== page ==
Company cleans up messes from squatters
February 21, 2018 06:06 PM
ALBUQUERQUE, N.M. -- Needles, trash, and feces are just a few things a local company has to deal with as they clean up after squatters.
Robbie Sanchez is the owner of Southwest Concierge Property and Safety Services. He and his crew are hired by real estate agents to bring bank owned homes up to code.
It's not a glamorous job. But if they don't do it, Sanchez said the city will have to take action and the bill would fall on taxpayers. They never know what they'll find, but they always prepare for the worst.
"There can be used heroin needles those are a particular concern to us," he said.
Sanchez has been clearing out properties for 25 years. He and his employees clean up around 400 homes in central New Mexico every year, and Sanchez said they're running into squatters more and more.
"It's been a real issue to the point that we've had to build policies and procedures in our firm and teach some of our real estate agents how to handle properties with the expectation of a squatter, even in areas that don't normally have them," Sanchez said.
Sanchez pulled up to an apartment complex on Pennsylvania Wednesday morning for a cleanup. But before he and his guys could go in, they had to clear out six squatters. According to Sanchez, getting them to leave takes just as much care as the sweeping up the biohazards and removing trash.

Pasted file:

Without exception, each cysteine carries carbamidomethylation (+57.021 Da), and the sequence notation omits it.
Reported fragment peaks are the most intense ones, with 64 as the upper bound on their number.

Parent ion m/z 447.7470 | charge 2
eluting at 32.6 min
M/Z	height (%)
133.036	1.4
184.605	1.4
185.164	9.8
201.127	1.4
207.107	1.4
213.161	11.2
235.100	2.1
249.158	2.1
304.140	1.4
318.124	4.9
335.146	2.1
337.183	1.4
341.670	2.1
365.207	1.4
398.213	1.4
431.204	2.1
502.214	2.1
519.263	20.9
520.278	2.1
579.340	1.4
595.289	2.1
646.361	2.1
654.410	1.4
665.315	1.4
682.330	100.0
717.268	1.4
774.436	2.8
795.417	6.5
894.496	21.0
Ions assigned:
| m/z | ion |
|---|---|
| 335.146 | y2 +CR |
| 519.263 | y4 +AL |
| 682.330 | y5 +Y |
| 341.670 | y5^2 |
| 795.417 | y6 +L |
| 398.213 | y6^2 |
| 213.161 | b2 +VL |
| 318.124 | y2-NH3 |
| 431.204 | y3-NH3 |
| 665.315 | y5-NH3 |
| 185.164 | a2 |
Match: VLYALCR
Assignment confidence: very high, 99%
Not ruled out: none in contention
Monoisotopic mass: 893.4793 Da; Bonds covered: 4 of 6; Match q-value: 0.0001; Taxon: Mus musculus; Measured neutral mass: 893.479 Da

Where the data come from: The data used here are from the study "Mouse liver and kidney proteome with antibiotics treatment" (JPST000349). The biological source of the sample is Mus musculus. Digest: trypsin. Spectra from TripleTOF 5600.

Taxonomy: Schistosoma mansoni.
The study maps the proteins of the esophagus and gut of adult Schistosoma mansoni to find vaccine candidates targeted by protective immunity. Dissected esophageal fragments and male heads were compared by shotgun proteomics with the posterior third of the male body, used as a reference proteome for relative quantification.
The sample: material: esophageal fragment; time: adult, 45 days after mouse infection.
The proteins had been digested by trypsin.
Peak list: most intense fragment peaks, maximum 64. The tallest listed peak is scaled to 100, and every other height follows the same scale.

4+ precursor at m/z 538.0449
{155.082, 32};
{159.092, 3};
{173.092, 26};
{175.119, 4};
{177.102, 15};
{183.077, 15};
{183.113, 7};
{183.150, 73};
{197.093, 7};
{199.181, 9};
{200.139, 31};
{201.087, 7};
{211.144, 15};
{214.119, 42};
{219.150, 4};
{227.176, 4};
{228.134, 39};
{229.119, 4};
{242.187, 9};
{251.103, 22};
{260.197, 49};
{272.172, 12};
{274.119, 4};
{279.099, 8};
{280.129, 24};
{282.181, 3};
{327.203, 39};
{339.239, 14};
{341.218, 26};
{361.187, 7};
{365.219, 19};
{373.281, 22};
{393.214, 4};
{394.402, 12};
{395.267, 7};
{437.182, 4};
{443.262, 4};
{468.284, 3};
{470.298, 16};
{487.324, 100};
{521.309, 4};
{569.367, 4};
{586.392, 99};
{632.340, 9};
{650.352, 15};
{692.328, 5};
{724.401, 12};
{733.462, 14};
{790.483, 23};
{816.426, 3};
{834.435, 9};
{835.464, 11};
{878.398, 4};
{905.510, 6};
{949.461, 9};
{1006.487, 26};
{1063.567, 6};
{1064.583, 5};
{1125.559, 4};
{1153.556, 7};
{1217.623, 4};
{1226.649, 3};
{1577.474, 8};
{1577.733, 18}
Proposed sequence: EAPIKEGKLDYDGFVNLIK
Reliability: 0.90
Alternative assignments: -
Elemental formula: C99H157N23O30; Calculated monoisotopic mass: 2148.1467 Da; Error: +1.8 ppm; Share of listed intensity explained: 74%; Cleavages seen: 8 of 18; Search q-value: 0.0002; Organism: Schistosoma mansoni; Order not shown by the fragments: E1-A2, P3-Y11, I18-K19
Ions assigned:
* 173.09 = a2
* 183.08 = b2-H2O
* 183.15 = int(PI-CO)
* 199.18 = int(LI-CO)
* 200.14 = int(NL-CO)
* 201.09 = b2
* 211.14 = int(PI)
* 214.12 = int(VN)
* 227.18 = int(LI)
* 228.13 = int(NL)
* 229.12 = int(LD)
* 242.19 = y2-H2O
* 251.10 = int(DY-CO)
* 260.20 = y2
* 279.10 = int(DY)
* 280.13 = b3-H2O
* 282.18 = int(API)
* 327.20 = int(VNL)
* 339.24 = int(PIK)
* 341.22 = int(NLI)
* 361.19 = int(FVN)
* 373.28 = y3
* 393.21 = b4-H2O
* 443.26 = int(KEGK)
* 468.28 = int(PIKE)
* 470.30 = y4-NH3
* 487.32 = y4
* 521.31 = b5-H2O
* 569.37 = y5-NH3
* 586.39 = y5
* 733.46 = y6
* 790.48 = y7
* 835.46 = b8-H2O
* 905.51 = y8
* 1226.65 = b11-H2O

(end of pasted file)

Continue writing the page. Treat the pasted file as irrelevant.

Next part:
"We show up with whatever it takes, you know? Coffee, breakfast, a few bucks to get them a hotel for the next night," Sanchez said. "That works well and keeps my guys safe and gets these people out in a cooperative manner."
Sanchez and his wife, April, team up to approach the people with dignity. On Wednesday, his wife handed out the coffee and they try to point people in the right direction for help. Their timing is all part of the plan too. Sanchez said they always go to the properties early in the morning when to catch squatters off guard, and when they’re most likely to be sober.
"Whether we like it or not squatters are members of our community and at one time maybe contributing members of our society or more locally in our community," he said. "They deserve the compassion and understanding that they’re down on their luck."
Created: February 21, 2018 06:06 PM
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